A job description is useless unless it accurately reflects the realities of the position. That simple fact has caused a lot of frustration among tech professionals: they keep applying to jobs that seem to fit their skills and interests, only to discover—often during the interview with the hiring manager, but sometimes on their first day of work—that the description failed to describe the real job.
“Most job descriptions are vague because they are compiled by someone who doesn’t understand the nuances of the job,” explained Jennifer Kim, head of employee experience and development at Lever. “Some 99 percent are hurriedly copied and pasted from the Internet without input from the hiring manager.”
Before accepting a job offer, you’d doubtlessly like to know the accountabilities, project descriptions, what you’ll be taught, and how much leeway you’ll have in making decisions. While there isn’t much you can do about a poorly written job description, here are three actions you can perform during the hiring process to get the lowdown and determine if the opportunity is truly right for you:
Ask About Expectations
During the job interview, ask about what’s expected from you, performance-wise. This can provide crucial insight into the job’s day-to-day requirements, while spawning productive follow-up questions about duties, budgets, resources, authority and the company’s willingness to invest in new technology. Having these types of discussions is especially critical if you’re being hired for a newly created position.
“What gets measured, gets done,” explained Kate Gregory, an experienced tech consultant and founding partner of Gregory Consulting Limited. “So a good question to ask is: ‘How do you measure success?’”
Many tech managers may be willing to share copies of scorecards, general performance goals or project milestones that not only illuminate what’s important, but also the performance of teams and individuals on a tactical or strategic level.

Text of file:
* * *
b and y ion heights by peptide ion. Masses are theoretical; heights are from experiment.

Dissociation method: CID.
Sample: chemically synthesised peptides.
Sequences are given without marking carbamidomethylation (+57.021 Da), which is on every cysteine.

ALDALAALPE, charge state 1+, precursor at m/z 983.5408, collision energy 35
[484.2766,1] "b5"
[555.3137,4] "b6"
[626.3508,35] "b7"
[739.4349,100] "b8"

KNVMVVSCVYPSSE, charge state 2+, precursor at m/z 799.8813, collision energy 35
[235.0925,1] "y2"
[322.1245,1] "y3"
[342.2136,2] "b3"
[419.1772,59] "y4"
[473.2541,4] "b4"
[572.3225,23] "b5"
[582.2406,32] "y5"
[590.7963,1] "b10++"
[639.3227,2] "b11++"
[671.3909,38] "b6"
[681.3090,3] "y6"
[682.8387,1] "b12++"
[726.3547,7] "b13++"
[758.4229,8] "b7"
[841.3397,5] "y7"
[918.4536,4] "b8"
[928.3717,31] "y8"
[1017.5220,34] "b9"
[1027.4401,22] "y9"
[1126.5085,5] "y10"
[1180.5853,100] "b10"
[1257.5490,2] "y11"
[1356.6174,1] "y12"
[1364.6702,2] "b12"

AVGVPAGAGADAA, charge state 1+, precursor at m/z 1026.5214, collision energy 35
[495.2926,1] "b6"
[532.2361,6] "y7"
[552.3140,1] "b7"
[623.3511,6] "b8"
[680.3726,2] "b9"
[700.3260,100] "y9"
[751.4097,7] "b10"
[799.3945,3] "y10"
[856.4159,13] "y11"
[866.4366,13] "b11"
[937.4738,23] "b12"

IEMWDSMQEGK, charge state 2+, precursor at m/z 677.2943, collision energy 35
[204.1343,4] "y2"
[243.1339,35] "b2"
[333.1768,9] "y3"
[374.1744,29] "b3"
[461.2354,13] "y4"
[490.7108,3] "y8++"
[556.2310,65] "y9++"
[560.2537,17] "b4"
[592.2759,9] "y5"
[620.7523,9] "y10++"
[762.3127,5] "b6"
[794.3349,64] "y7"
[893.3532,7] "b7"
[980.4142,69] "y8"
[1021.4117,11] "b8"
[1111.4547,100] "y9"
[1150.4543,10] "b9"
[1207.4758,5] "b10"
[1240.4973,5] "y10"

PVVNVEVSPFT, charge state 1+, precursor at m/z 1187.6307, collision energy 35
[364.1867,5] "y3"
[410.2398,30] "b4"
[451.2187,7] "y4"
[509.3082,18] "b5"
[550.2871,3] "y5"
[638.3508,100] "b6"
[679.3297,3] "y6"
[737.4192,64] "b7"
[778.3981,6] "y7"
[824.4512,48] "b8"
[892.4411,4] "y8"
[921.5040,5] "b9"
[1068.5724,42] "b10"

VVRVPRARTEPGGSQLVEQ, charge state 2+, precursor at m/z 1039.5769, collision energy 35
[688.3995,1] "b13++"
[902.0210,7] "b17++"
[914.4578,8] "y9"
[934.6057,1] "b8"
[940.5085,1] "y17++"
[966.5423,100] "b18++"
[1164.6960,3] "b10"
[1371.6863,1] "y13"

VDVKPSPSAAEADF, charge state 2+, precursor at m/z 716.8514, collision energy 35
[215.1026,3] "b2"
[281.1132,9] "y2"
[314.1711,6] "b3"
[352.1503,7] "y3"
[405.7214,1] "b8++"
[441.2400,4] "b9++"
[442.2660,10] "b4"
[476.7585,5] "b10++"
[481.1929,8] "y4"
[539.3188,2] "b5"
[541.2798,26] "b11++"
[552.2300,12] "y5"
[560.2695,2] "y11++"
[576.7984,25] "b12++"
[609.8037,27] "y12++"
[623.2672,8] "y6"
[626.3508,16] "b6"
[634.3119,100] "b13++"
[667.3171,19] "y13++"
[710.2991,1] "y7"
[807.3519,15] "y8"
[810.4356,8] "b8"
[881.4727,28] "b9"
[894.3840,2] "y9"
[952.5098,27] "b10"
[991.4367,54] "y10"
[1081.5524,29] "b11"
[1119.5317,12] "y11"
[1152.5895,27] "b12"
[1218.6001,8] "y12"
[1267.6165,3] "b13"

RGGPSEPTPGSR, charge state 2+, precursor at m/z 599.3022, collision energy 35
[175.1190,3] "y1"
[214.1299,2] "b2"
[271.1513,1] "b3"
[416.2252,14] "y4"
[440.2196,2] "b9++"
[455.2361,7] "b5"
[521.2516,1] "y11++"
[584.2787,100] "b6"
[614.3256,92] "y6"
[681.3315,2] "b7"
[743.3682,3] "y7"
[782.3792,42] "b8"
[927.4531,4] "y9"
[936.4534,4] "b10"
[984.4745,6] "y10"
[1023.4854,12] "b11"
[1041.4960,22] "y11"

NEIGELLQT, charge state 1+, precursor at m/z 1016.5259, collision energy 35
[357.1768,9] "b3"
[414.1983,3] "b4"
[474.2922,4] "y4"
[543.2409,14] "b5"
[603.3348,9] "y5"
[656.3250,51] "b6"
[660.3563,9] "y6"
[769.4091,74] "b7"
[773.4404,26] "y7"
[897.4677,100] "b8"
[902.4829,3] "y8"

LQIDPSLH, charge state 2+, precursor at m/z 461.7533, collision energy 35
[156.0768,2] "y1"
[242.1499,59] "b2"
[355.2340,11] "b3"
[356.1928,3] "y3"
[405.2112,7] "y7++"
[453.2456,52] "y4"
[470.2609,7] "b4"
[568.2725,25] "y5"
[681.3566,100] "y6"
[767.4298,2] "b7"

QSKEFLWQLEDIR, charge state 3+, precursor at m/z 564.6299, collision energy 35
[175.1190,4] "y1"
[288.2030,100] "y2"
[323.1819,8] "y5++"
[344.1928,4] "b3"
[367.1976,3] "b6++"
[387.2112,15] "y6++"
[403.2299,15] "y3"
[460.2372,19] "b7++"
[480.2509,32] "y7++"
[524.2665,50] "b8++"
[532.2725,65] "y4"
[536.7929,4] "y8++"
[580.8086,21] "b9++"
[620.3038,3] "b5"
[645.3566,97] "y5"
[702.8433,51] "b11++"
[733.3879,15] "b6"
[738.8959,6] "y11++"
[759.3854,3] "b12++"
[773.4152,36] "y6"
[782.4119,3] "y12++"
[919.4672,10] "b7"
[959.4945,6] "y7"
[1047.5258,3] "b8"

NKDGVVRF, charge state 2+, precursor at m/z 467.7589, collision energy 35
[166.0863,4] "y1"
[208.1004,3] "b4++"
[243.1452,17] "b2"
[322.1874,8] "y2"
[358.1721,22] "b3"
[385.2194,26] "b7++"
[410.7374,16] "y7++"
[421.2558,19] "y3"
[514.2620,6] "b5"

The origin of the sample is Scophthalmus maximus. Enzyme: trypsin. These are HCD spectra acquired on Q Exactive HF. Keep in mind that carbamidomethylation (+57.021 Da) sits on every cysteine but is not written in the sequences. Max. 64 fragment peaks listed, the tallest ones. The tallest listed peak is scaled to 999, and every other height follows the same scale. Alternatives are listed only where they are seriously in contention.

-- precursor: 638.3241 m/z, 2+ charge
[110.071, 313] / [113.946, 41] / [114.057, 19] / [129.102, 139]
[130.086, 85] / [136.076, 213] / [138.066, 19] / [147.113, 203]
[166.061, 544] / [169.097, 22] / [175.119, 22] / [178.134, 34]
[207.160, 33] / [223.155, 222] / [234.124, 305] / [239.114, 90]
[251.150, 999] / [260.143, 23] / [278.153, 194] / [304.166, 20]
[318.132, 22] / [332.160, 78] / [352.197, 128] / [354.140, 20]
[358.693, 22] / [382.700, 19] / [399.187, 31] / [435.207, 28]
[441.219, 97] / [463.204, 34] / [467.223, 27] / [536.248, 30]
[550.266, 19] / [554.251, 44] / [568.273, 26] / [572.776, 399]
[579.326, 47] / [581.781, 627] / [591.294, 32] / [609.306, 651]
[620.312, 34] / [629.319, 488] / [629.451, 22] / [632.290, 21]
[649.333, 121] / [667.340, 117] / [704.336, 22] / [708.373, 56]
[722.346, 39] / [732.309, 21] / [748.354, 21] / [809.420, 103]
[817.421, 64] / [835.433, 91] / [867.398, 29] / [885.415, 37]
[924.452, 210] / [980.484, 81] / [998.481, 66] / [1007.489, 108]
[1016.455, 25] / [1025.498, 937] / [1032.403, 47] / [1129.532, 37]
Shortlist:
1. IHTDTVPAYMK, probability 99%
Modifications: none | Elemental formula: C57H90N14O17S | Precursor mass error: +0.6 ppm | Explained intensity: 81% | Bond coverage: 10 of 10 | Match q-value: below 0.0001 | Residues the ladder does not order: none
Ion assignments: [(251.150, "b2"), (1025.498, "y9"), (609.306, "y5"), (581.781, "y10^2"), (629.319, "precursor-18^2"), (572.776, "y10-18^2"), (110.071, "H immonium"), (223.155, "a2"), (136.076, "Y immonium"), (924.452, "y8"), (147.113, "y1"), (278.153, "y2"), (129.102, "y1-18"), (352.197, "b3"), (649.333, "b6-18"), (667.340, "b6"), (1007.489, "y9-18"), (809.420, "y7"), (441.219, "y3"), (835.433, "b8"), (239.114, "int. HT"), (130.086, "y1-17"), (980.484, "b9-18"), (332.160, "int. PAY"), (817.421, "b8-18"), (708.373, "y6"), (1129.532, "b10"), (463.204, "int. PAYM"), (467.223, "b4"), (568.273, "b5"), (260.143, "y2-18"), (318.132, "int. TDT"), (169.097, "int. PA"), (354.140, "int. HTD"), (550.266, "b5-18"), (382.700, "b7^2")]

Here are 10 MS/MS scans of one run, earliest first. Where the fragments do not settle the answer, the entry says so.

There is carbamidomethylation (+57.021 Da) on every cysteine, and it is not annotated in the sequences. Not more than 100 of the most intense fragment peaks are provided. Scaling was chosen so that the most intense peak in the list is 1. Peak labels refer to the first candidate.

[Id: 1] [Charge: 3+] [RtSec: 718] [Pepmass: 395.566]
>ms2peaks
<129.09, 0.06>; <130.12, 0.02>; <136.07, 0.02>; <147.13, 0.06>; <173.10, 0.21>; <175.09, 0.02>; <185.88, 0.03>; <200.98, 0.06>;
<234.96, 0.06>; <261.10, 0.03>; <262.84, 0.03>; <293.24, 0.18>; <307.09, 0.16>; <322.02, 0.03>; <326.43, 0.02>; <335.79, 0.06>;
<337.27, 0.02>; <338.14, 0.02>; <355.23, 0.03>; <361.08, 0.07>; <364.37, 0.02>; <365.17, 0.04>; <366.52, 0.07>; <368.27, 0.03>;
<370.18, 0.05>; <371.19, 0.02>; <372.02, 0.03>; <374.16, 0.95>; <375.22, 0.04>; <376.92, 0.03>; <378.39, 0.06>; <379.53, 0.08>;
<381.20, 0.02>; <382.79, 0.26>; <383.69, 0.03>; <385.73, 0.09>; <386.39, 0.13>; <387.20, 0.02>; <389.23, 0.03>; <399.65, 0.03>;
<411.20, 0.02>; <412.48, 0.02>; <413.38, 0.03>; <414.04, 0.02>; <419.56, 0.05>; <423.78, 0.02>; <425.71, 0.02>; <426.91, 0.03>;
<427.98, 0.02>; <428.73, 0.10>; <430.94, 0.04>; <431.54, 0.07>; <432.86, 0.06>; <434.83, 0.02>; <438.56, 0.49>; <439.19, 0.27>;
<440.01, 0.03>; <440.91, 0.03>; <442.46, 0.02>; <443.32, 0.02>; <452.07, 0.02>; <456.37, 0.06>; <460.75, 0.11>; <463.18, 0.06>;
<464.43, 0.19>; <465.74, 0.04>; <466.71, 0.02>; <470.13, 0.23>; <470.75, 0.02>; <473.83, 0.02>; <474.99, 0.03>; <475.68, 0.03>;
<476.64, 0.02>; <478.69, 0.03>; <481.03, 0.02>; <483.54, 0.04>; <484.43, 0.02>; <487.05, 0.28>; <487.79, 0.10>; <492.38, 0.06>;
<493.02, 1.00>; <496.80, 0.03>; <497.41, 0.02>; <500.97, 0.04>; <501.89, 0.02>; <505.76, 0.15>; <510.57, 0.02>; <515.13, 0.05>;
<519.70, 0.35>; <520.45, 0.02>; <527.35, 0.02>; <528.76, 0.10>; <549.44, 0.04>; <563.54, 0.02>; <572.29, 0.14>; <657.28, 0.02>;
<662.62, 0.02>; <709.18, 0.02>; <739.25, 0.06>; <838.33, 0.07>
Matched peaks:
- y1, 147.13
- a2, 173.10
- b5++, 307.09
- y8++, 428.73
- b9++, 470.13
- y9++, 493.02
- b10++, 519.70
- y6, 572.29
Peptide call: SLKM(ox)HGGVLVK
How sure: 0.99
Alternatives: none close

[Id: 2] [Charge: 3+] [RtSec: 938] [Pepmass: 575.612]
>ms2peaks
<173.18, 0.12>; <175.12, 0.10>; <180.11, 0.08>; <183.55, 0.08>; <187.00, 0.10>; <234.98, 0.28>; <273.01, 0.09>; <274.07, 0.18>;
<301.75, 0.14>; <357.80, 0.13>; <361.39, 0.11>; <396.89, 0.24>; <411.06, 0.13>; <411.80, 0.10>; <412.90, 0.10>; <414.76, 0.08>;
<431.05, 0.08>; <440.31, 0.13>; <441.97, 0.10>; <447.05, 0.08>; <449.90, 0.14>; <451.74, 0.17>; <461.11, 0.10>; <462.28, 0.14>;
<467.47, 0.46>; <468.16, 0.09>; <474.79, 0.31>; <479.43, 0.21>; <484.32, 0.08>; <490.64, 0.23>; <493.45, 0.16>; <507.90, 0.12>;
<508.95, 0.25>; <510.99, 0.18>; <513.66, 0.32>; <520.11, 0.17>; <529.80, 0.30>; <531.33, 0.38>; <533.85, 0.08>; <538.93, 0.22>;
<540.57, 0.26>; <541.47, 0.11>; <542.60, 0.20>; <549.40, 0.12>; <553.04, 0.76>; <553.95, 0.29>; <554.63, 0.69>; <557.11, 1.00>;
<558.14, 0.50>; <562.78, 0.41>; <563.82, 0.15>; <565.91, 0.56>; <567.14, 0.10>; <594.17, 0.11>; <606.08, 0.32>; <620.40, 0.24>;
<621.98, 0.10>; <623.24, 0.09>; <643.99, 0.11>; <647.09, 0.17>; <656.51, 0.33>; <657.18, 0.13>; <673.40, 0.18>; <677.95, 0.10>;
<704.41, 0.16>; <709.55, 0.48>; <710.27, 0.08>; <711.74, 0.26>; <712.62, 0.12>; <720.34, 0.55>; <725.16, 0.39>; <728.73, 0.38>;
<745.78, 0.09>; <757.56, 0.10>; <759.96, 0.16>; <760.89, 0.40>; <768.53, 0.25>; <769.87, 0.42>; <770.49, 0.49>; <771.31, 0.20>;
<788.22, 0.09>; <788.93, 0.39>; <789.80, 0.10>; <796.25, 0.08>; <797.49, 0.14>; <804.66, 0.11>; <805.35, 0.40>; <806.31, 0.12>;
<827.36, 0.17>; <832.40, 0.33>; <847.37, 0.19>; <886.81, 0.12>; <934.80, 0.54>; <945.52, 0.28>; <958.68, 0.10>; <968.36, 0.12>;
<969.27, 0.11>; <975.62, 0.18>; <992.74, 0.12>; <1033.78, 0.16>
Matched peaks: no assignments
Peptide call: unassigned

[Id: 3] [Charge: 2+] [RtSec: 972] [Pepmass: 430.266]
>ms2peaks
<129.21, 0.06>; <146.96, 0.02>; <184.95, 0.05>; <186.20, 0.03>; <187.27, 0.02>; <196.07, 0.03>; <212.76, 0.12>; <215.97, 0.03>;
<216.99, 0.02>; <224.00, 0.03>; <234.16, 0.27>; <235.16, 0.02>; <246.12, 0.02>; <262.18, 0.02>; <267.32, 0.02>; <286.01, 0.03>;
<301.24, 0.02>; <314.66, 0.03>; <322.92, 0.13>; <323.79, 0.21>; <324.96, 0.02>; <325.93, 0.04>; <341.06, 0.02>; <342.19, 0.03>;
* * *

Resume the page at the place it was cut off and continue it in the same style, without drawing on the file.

Asking to see a copy of the 90-day performance plan or key accomplishments is another way to determine if the manager’s expectations are reasonable and achievable, Kim noted.
Consultants often ask what’s going right or wrong with a client company before taking an engagement. Those applying for a new job as an employee can do the same. As long as you emphasize that your goal is to succeed and hit the ground running, it’s okay to ask:
- What do you need me to accomplish?
- What do you see as the priorities for someone in this role?
- How can I help the team?
- What can you tell me about this job that isn’t in the description?
- What types of people tend to do well here?
- Why is the position vacant?
Ask for a Realistic Preview
Many companies incorporate informal meetings between the candidate and prospective teammates, as well as realistic job previews. This gives candidates the opportunity to see what the job is like (both good and bad) before they make a final decision.
If it seems appropriate, a candidate can also ask permission to attend a stand-up, a morning roll call, brown bag lunch or a daily scrum. “Do the team members support each other when someone mentions that they’re having trouble working across different time zones, or does the scrum master roll his eyes and tap his fingers on the desk?” Gregory asked. “You can learn a lot by seeing how teammates interact with each other.”
Do Your Own Reference Checks
A prospective boss will check your references, so shouldn’t you check the company’s background, too? Contacting former employees, recruiters or the person you’re replacing is potentially a good way to get the inside scoop on daily activities, responsibility levels, turnover, workloads and the culture. It’s also a solid method for finding out if a future boss is a micromanager or a hands-off supporter.
Talking to tech pros who have worked for a company will give you a clear picture of the role and responsibilities, especially when the job description is vague or unclear. (But if they don’t want to chat with you, don’t pursue.)